1 Implantable miniature telescope
A pea-sized optical lens magnifies and transmits images missed in blindspots and vision loss caused by age-related macular degeneration (AMD), which principally attacks the central vision. The device, developed by California-based VisionCare Ophthalmic Technologies, deploys two micro-lenses in a small glass tube that generates images that are picked up by healthy retinal tissue outside the central damaged areas. The eye’s natural lens is removed and the telescope implanted in its capsule enabling light to be enlarged by three times which, although it does not cure AMD, allows patients to recognise people and objects that would have appeared dark prior to the operation. The device is implanted in one eye, which experiences a loss of peripheral vision, and the brain learns to balance the information from both eyes to create fuller images.
2 Retinal pigment patch
An engineered patch derived from stem cells is used to treat people with severe sight loss from wet age-related macular degeneration (AMD), a chronic condition with swift onset. Diseased cells at the back of the patients’ affected eye are replenished with a stem cell-based patch, which is inserted under the retina with a special surgical tool in an operation lasting one to two hours. Two patients monitored on a 12-month trial went from not being able to read even with glasses, to reading 60-80 words a minute with normal reading glasses. The study by the London Project to Cure Blindness, a partnership between London’s Moorfields Eye Hospital NHS Foundation Trust, University College London Institute of Ophthalmology and National Institute for Health Research, could lead to off-the-shelf treatments being available on the NHS in the next five years.
3 Bionic eye
Patients in London and Manchester made history by receiving the world’s first bionic eye implants. The Argus II system, developed by US company Second Sight Medical Products, restores a degree of functional sight in patients with retina pigmentosa, an inherited condition. An implant, containing a micro-electronics pack, an antenna and an electrode, is positioned in the retina and links to a video processing unit pack and pair of sunglasses worn by the patient. The Argus II bypasses damaged areas of the eye by using a small video camera built into the sunglasses to generate images which are translated into electrical impulses that stimulate the remaining healthy cells in the eye to transmit visual images from the optic nerve to the brain. Hundreds of patients have successfully recovered some sight with the device.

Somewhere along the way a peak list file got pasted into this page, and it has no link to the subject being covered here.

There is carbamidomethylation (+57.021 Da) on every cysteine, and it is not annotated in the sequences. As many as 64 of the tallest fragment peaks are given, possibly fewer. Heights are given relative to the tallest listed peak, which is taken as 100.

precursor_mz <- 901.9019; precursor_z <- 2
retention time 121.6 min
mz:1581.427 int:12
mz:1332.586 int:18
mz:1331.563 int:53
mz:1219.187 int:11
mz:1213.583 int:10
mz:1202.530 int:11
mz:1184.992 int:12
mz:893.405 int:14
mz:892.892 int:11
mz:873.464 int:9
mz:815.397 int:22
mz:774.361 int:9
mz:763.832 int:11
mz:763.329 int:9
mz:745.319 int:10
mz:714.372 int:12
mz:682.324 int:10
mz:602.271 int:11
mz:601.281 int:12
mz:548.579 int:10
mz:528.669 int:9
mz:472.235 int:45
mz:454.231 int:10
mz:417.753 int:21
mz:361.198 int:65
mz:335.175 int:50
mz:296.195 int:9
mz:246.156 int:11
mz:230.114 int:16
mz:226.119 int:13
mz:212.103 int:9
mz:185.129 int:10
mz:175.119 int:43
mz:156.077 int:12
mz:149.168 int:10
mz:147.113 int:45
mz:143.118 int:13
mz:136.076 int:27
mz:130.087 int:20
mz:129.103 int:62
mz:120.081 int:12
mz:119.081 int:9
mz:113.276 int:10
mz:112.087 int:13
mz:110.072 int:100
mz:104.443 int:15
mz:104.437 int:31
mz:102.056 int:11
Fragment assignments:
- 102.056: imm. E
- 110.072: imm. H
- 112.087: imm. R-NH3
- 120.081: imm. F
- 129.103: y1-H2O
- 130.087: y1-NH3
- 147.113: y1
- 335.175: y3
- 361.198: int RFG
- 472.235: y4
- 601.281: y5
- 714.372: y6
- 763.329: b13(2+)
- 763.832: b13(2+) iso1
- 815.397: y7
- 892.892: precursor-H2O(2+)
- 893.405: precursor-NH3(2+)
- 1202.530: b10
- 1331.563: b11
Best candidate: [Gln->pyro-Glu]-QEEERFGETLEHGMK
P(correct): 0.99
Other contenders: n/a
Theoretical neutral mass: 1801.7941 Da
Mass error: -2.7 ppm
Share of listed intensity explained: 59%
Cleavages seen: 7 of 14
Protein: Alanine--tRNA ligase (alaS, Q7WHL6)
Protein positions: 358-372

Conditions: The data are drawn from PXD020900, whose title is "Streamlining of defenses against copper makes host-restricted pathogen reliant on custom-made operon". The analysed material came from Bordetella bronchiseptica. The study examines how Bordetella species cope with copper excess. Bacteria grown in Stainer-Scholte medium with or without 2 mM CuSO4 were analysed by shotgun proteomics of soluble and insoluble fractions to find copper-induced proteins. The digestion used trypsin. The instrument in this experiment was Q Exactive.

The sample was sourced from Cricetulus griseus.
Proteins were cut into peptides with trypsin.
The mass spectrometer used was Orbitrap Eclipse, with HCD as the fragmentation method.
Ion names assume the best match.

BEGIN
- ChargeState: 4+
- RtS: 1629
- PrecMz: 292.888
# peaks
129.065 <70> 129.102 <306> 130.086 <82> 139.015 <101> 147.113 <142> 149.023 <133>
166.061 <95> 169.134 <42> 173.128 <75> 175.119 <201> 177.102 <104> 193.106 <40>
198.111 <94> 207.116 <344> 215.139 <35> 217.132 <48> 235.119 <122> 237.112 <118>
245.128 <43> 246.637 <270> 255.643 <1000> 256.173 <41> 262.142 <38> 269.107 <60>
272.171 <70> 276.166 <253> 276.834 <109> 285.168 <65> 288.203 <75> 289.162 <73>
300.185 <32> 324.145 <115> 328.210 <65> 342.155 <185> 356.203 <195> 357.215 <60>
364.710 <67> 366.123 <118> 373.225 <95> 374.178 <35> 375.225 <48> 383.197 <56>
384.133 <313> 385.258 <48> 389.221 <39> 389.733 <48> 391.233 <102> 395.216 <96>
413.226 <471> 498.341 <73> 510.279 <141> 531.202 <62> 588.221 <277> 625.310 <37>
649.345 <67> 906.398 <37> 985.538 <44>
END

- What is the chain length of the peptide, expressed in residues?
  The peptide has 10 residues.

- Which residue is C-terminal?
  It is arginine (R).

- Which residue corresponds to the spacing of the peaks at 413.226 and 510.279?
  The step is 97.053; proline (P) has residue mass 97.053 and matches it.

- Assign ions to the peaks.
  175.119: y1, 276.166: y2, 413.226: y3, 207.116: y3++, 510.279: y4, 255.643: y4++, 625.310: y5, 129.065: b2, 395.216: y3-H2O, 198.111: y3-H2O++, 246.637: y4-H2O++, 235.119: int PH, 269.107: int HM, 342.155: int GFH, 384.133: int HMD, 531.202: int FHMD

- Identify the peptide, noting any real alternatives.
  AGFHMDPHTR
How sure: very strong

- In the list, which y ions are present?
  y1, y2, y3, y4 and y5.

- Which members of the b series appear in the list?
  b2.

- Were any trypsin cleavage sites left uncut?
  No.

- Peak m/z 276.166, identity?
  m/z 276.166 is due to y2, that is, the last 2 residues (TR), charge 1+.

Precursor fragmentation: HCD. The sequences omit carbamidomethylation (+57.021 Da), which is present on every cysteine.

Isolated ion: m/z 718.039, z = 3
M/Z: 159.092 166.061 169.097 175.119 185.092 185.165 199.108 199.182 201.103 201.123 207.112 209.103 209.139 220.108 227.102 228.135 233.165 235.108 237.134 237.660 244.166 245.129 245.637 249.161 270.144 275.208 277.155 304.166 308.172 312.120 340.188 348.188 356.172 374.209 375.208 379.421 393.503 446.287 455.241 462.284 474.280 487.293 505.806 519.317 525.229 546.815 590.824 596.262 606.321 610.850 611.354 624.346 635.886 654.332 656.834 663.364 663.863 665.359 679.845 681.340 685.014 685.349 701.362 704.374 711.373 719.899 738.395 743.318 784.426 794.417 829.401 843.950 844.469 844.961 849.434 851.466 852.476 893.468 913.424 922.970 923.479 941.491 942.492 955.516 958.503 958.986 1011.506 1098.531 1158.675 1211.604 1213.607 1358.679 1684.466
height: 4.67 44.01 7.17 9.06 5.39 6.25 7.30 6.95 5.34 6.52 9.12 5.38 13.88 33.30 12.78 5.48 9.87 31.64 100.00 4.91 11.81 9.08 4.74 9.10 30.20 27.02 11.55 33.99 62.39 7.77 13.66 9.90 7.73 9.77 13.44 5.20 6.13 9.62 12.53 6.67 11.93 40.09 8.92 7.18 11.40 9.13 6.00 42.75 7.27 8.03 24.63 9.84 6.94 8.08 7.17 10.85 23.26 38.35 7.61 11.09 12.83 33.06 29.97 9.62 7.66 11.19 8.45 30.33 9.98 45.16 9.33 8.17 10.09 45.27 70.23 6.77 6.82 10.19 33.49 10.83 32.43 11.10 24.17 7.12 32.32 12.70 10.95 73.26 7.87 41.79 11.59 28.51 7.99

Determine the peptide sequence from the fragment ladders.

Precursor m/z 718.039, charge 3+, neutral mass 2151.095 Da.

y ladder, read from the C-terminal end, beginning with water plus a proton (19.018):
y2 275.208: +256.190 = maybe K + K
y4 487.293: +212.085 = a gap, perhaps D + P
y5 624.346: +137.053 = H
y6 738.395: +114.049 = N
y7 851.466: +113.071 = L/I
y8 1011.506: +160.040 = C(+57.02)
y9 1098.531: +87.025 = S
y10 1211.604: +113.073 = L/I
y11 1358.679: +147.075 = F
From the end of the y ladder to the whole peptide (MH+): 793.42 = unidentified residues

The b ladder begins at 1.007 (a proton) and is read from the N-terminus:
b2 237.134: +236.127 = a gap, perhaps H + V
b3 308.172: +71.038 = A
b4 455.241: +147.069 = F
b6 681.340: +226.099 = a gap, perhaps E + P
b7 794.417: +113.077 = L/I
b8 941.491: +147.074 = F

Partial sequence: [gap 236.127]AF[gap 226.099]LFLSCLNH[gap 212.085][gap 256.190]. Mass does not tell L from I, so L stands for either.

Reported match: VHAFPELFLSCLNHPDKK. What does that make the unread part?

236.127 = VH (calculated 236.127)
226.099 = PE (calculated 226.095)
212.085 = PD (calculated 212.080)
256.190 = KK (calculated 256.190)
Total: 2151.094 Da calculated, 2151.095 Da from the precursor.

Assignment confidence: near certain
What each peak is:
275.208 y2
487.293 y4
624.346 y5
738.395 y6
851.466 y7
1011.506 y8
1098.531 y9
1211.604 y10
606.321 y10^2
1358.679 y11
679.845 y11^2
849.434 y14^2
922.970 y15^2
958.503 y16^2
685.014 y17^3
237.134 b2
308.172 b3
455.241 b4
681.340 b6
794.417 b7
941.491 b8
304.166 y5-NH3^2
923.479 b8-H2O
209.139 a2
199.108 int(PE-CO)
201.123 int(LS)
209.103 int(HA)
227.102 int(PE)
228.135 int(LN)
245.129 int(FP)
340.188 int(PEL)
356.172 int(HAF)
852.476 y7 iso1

The device shining a light on old-fashioned care
An innovative device, created by two final-year medical students at Imperial College London, could create a dynamic shift to preserve sight for patients and provide an economic boost across a strained health pathway.
Simon Rabinowicz and Uddhav Vaghela, both 23, got their idea after being on GP placements where they noticed the standard hand-held ophthalmoscope diagnostic tool was either feared or not used because of its poor functionality and results.
“This device had barely changed since the 1870s and we discovered that many doctors did not feel comfortable using it,” says Simon, who runs VUI Diagnostics with Uddhav in spare time around their studies.
“GPs are fearful of making a false diagnosis and, if you are not confident, then the likelihood is you will refer the patient on and so our clinics are packed with people who could have been diagnosed earlier.”
The pair combined their backgrounds in bio-engineering and software design to create the portable, box-shaped device which takes less than a minute to diagnose both eyes compared with the ophthalmoscope’s tortuous ten-minute process.
Our device removes doubt so GPs can make much clearer management plans and just saving a fraction of these will save millions of pounds for the NHS
“The ophthalmoscope involves the doctor getting very close to the patient and shining a light that gives a pin-hole image. They then have to move the light around and stitch every image together in their mind before making a diagnosis. It is uncomfortable and inaccurate,” adds Simon, who comes from London.
“Our system just involves the patient looking at the box while the camera takes an image and transmits it to a computer screen where a doctor can make a detailed assessment of a full image rather than trying to remember scores of tiny images.”
A simple, affordable solution to avoidable sight loss
The students’ ingenious application of technology won the £40,000 Venture Catalyst Challenge 2019 top prize earlier this year and has attracted support from experts at the Western Eye Hospital and Royal Free Hospital in London.
The device, which features proprietary technology to acquire and transmit images, is easy to operate and could be used by healthcare professionals or even patients at home. It is moving into clinical trials with the aim of launching in mid-2021.
“This is a simple, affordable solution that addresses a big problem,” says Uddhav, from Teeside. “We have spoken to patients who were put down for a non-urgent referral and seen months later by which time they had lost quite a lot of vision from macular degeneration.
“Our device removes doubt so GPs can make much clearer management plans and, if you think that every referral costs £120, just saving a fraction of these will save millions of pounds for the NHS.”
The students believe the device will have a huge impact in developing countries where avoidable blindness affects up to 800 million people, according to the World Health Organization. It can be used remotely to generate early and accurate diagnosis, so patients can be treated before their eyesight deteriorates or disappears.